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Dollar Rises Ahead of Philly Fed

By Kathy Lien
20 December 2006 23:34 GMT

US Dollar
With no major US data on tap today, the dollar rebounded after two days of back to back losses against the Euro.  Economic surprises have been to the upside lately with retail sales and the trade deficit improving last week while producer prices grew by extremely impressive rates in the month of November.  Therefore today’s move in the dollar suggests that traders may be pricing in the possibility of a strong leading indicators and Philly Fed report tomorrow.  The consensus forecast is for weakness in both, but the recent rally in the stock market and the prior positive industrial production print suggests that there is still a possibility for dollar positive news.  Equities hit another fresh all-time high thanks to strong earnings and a new round of merger and acquisition news.  Geopolitical risks still pose a problem though.  Even though the six party talks with North Korea seem to be going well after the talks were extended, Iran just declared that they have nuclear power and Bush / Blair have been talking all morning about the tough stance that they need to take on Iran going forward.  This may explain why oil prices have ticked higher.  With the official start of winter right around the corner, the outlook for oil is extremely important.  Oil has long played a key role in inflation, which is one of the key things that central banks around the world watch.  Therefore should oil continue to trend higher, most major central banks, including the Federal Reserve will continue to favor tighter rather than looser monetary policies. 

Euro and Swiss Franc
The Euro gave back some of its recent gains today despite hawkish comments from both the European Central Bank and the European Union.  ECB President Trichet said today that inflation runs the risk of accelerating again in early 2007 and conditions remain in place for the euro-area economy to grow solidly.  EU Almunia sent out a similar message later in the day when he said that rates remain very low and Europe’s growth is very strong.  This suggests that Trichet will favor another interest rate hike early next year and for the time being, no one is particularly worried about the level of the Euro.  Therefore should US data actually disappoint tomorrow, the sheer contrast between Euro positive and dollar bearish fundamentals should help to fuel further gains in EUR/USD.  There was minimal Eurozone data released today.  Italian unemployment dipped from 6.9 percent to 6.8 percent while the tiny Belgian manufacturing survey dropped from 4.1 to 2.4.  There is only Italian data due for release tomorrow, which will leave US data as the primary driver of market movements.  Over in Switzerland, the Swiss Franc is weaker across the board.  Producer prices were flat in the month of November.  Although this is slightly better than the Oct print, it still gives the Swiss National Bank little reason to move quickly with plans to raise interest rates. 

British Pound
After rallying over 200 points through yesterday’s trade, the Pound set fresh three-week highs before a broad dollar retrace sent the GBPUSD back to earth. The big news for the currency occurred halfway through the London trade session, with the Bank of England’s release of the minutes from its most recent policy meeting. As was broadly expected, officials voted 9-0 to keep rates unchanged through December, leaving the GBP almost unchanged in the moments to follow. In fact, the minutes were perhaps viewed as slightly anticlimactic, citing little new information on the outlook for future of monetary policy. Much as they did in their past meeting, the Monetary Policy Committee cited relatively few risks to mounting inflation. Of the few risks, officials said that the potential of higher wages through year-end negotiations were low with evident slack in the domestic labor market. Given unemployment rates steadily on the rise, this argument seems plausible. Regardless, markets will watch the outcome of key Retail Price inflation (RPI) to gauge the likelihood of strong wage gains. If RPI surprises to the downside, we could easily see the Pound decline on decreased rate-hike expectations through the first quarter of 2007.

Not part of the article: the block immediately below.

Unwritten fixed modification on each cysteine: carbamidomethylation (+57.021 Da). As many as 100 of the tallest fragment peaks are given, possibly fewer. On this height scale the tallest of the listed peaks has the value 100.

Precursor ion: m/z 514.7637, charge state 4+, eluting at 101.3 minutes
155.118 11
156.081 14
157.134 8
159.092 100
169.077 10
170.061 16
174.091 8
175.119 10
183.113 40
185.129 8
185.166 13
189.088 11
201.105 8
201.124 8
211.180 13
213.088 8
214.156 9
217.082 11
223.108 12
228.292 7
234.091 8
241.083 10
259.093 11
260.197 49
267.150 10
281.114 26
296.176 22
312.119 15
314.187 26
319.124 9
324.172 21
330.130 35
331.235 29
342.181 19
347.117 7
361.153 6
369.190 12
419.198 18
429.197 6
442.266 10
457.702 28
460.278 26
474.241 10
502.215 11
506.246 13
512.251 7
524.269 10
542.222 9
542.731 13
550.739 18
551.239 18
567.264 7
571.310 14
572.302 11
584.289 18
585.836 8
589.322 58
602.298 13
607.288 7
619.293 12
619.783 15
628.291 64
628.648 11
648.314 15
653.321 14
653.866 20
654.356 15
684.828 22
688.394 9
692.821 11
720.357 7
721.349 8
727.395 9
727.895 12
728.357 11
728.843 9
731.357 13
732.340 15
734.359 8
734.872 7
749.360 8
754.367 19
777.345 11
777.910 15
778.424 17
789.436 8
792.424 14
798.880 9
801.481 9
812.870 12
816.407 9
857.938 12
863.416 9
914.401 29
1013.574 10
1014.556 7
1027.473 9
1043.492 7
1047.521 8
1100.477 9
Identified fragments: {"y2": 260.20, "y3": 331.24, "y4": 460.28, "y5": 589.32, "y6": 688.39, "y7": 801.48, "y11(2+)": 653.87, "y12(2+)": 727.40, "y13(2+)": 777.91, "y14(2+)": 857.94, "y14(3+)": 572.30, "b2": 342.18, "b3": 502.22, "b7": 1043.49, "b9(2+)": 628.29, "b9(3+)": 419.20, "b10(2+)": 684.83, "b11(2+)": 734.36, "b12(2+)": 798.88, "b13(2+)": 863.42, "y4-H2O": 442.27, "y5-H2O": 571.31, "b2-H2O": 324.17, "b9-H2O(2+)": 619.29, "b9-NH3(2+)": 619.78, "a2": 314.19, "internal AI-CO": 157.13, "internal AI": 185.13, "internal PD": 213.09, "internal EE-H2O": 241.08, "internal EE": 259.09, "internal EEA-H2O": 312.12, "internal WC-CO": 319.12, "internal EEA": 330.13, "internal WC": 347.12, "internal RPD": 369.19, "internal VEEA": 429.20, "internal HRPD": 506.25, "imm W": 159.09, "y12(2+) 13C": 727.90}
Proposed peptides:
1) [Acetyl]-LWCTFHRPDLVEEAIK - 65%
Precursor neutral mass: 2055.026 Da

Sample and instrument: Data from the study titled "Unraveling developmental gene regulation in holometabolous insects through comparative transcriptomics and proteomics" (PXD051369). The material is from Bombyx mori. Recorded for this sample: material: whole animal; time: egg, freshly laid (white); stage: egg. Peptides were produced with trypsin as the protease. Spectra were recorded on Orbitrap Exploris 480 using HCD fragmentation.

Japanese Yen
The Japanese Yen continued to weaken across the board today with EUR/JPY hitting yet another record high while GBP/JPY surged to a fresh eight year high.  The market is still absorbing the Bank of Japan’s softer tone yesterday but we believe that the primary catalyst for today’s slide is the jump in oil prices.  As a nation that imports over 90 percent of its oil, the higher oil prices rise, the more of a strain it puts on Japan’s economy.  We already know from recent economic data as well as Fukui’s comments yesterday that consumer consumption has been one of Japan’s biggest problems.  Stronger oil prices will only tempt consumers to be even more frugal with their spending. 

Commodity Currencies (CAD, AUD, NZD)
Despite some mixed economic data, the Canadian dollar was the only winner among the most liquid commodity currencies. The USD/CAD fell from 1.1531 to as low as 1.1430. Canadian wholesales sales expectedly fell 0.2 percent in October mainly due to falling exports to the United States. Wholesale sales disappointed for the second straight month with the September number revised down to 1.8 from 1.6 in the previous report. Sales of automotive products fell to their lowest level since July 2005 and excluding these volatile components Canadian wholesales would have risen by 0.4 percent. New Zealand GDP was also released today and showed a 0.3 percent expansion in the third quarter, which eased pressure on the RBNZ to keep increasing rates.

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20 December 2006 23:34 GMT